Celebrity-beloved designer Tabitha Simmons bewitches shoe hounds with new collection
Jimmy Choo. Manolo Blahnik. Tory Burch. Tabitha Simmons? The 43-year-old Simmons, who was named for the character in the TV classic Bewitched, has burst on the scene as a prime candidate for the title of next great shoe designer.
Simmons has won the Council of Fashion Designers of America Swarovski Award for Accessory Design and was named a CFDA/Vogue Fashion Fund finalist. Her stylish designs have attracted a hip celebrity following, including Julianne Moore, Gwyneth Paltrow, Jennifer Aniston, Keira Knightley, Kate Moss and Miranda Kerr.
It's a pretty heady time for the London-born, New York-based Vogue editor, who transitioned into footwear design when she debuted her first collection in 2009. Footwear News dubbed it the "launch of the year."
"My mother would only ever allow flat, sensible styles, so when I could wear what I wanted to, well, I went kind of crazy," she said. Now, however, Simmons balances some wild looks, such as a rocker boot with adjustable chain, with distinctive ballet flats that have become top sellers.
"As a fashion editor at Vogue, things turn over very quickly. I think it's really nice to do a shoe line that's a little more slowed down," Simmons said during a recent visit to Saks Fifth Avenue in Houston, her first Texas visit. (In Dallas, her line is available at Nordstrom NorthPark.)
"I'm a mother, and I wear all the shoes. I try to test all the shoes and what we're doing."
During her whirlwind Houston stop, Simmons talked to CultureMap about what she's learned about the shoe business, what sells and what's next for her.
CultureMap: What are your first impressions of the Texas customer?
Tabitha Simmons: Just walking through the [sales] floor and talking with the associates, I've found a very fashionable customer. They're very sophisticated. They do love fashion, and they're excited with color.
CM: How hard was it to transition from being an editor to being on the other side? What have you learned?
TS: I think I've learned more about the business side. From an editor's point of view, there's always, okay, what's new? The shoe season happens a little bit slower.
CM: What are your most popular styles?
TS: Our iconic flat goes season after season. We do very well with it. We did a lot of high heels to start out with; it was the stores who said, "We really need a flat ballerina."
CM: What are you excited about for fall?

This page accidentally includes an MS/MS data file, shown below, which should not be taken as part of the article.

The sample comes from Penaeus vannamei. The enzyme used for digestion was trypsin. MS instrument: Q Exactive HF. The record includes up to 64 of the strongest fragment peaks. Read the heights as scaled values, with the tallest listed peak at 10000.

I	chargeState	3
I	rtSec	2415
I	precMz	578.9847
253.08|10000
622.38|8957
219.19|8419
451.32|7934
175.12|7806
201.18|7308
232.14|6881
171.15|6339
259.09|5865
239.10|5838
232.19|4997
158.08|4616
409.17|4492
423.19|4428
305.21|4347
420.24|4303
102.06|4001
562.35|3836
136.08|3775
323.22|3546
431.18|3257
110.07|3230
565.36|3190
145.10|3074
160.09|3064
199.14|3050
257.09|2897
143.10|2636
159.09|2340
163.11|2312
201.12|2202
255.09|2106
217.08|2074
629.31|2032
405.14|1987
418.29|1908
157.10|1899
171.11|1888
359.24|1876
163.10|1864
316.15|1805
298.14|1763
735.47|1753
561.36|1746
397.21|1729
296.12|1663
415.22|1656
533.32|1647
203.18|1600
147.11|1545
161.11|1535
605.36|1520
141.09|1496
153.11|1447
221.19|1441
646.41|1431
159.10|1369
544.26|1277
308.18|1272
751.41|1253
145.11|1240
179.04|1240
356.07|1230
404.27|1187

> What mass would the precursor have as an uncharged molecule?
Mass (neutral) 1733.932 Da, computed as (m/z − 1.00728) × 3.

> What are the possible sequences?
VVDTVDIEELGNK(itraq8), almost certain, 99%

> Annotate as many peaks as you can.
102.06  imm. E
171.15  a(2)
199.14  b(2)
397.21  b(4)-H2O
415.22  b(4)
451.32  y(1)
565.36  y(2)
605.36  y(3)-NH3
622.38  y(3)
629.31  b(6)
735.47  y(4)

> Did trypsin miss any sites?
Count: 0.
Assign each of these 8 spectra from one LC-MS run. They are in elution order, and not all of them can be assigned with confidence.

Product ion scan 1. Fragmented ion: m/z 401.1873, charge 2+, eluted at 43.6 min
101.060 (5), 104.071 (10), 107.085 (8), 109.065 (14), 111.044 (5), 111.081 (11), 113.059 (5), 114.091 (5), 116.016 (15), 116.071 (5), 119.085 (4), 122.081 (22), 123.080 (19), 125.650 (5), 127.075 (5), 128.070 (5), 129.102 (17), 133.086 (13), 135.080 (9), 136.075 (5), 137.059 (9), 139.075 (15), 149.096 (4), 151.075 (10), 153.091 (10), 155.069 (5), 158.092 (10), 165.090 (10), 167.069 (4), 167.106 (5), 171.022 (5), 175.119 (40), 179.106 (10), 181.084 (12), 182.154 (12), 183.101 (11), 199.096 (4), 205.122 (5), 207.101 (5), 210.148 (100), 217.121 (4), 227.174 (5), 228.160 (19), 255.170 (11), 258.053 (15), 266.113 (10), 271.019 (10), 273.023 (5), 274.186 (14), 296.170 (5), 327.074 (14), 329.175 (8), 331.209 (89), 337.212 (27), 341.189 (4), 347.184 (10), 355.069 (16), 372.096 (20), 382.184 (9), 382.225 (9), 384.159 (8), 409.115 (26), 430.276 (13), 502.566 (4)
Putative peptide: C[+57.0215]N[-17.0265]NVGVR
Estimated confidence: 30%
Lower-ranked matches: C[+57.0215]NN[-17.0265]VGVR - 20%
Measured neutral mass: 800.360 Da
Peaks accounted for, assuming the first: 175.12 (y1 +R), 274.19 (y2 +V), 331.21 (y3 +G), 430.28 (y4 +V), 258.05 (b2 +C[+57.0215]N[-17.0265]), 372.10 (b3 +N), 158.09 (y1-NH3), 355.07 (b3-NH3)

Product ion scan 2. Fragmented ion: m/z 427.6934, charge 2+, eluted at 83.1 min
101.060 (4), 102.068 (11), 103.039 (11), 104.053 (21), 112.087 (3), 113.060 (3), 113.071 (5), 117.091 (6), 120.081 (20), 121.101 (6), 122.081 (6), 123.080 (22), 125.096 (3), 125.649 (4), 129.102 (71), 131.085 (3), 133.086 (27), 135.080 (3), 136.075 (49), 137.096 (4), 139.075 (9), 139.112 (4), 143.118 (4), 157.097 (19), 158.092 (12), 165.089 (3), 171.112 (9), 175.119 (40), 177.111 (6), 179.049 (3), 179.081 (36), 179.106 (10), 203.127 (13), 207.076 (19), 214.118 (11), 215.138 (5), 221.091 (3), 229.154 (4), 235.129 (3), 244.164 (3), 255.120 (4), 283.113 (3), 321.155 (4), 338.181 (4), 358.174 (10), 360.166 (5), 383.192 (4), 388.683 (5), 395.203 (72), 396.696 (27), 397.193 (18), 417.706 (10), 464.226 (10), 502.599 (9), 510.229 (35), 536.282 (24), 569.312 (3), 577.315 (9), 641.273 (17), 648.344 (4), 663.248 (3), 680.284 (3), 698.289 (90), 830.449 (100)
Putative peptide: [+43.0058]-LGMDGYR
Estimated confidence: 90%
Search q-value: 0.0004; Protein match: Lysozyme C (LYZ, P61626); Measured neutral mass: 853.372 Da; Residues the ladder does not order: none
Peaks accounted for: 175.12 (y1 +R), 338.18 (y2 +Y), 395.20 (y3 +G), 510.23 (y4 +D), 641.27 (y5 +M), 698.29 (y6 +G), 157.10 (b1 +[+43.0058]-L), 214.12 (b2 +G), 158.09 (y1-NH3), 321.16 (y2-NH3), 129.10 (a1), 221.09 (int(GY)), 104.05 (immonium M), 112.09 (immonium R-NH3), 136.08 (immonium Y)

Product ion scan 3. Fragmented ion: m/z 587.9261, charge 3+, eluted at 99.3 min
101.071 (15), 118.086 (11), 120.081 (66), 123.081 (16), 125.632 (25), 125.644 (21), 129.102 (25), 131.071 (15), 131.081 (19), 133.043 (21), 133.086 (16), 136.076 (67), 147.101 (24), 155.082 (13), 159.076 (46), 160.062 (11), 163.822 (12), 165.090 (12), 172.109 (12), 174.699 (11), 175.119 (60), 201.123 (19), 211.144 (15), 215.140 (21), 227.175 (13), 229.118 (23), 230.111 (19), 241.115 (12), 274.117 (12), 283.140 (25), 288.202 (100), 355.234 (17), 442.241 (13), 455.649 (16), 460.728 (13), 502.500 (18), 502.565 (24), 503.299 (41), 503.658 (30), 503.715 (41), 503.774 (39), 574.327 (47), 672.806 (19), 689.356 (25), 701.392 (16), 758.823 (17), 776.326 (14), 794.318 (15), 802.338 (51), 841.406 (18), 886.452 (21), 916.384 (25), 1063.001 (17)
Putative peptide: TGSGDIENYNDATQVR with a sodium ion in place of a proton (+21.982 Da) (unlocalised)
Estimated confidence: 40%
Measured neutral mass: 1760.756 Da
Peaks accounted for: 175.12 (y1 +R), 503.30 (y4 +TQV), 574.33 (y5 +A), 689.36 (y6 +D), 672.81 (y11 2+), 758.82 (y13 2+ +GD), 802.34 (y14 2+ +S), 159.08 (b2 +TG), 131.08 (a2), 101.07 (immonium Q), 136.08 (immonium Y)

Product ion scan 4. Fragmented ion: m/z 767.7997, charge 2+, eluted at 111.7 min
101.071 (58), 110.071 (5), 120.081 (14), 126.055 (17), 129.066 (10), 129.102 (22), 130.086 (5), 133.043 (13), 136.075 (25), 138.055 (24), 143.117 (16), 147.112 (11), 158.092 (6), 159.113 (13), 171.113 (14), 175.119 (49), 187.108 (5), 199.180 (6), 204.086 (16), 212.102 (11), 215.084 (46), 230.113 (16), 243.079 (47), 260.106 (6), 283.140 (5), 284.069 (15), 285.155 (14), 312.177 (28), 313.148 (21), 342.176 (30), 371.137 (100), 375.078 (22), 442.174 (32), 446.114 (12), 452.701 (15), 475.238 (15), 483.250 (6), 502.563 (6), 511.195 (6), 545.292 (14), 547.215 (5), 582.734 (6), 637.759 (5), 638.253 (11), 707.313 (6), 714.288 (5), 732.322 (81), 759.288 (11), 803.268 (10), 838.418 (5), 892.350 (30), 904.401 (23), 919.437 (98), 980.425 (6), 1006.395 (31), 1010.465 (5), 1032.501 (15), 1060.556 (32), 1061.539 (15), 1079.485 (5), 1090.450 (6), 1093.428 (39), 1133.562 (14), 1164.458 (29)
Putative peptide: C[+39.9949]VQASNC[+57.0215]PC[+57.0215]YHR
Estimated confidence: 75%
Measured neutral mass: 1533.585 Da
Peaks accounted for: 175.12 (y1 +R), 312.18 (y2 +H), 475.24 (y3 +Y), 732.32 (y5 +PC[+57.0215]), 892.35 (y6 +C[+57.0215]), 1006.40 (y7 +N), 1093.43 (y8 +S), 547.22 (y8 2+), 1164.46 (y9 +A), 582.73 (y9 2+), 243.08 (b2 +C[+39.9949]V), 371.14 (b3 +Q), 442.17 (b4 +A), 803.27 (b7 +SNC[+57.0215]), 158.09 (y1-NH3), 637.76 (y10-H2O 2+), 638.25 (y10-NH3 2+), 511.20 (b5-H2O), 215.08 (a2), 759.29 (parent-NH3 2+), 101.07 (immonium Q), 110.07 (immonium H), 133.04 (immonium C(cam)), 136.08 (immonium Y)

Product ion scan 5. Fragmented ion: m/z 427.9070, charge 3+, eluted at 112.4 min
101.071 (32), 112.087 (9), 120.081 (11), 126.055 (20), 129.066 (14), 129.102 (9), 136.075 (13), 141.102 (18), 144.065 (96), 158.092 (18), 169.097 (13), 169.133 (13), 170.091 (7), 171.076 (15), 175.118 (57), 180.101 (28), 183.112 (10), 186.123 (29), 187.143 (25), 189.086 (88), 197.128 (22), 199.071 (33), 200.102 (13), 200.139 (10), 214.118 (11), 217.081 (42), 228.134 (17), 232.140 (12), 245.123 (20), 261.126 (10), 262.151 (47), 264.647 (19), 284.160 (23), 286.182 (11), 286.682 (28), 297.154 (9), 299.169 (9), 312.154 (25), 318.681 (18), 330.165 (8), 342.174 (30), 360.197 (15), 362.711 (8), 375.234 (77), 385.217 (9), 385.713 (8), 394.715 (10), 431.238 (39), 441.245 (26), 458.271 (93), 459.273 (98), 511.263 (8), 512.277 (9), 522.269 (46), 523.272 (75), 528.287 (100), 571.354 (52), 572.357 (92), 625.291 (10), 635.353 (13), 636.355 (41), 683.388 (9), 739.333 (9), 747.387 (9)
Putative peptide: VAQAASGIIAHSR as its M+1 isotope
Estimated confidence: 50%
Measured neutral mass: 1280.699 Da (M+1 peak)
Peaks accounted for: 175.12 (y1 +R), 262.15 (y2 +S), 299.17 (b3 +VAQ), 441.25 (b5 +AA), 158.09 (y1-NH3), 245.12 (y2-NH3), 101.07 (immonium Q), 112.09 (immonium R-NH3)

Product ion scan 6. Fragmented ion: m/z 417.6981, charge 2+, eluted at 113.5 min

TS: There's the Early boot with an adjustable chain that you can remove. [The collection] has a little bit more rock 'n' roll edge. Maybe it's a little bit tougher and sexier for winter. In summer, it's more whimsical.
We did a sparkly Mary Jane for fall. And leopard, with more of a '60s feeling. Leopard never goes out of style. And I like the chunkier heel, which we touched on in the summer. It's more comfortable and makes a fashion statement.
CM: How did you get your first name?
TS: I'm named for [the daughter in] Bewitched. Tabitha is not a common name in Britain. When I was thinking of naming my brand, I wondered, do we just call it Tabitha? Tab? I was trying to think of all these exotic names but decided to call it my [full] name and be done with it.
CM: What was it like to win the CFDA Award as the best new shoe designer?
TS: It's scary when you're an editor and then go into something else. We can be a tough audience — fashion editors — we can dismiss things very quickly. The CFDA is voted on by your peers and for them to say, yes, what I've done is worthy of a vote, was amazing. I actually got quite emotional about it.
The morning of [the event] I had a shoe summit where I had to talk about being a woman shoe designer. I met Blake [Mycoskie] from TOMS, so that's how that collaboration came about. That night was the CFDA, and I didn't realize it is so huge. You have all these people here who have been your icons. I was so nervous.
CM: Do you have an icon?
TS: I generally don't. I love a customer who comes in and picks up a shoe and buys it. For me, that is the most amazing person, because she has so much choice.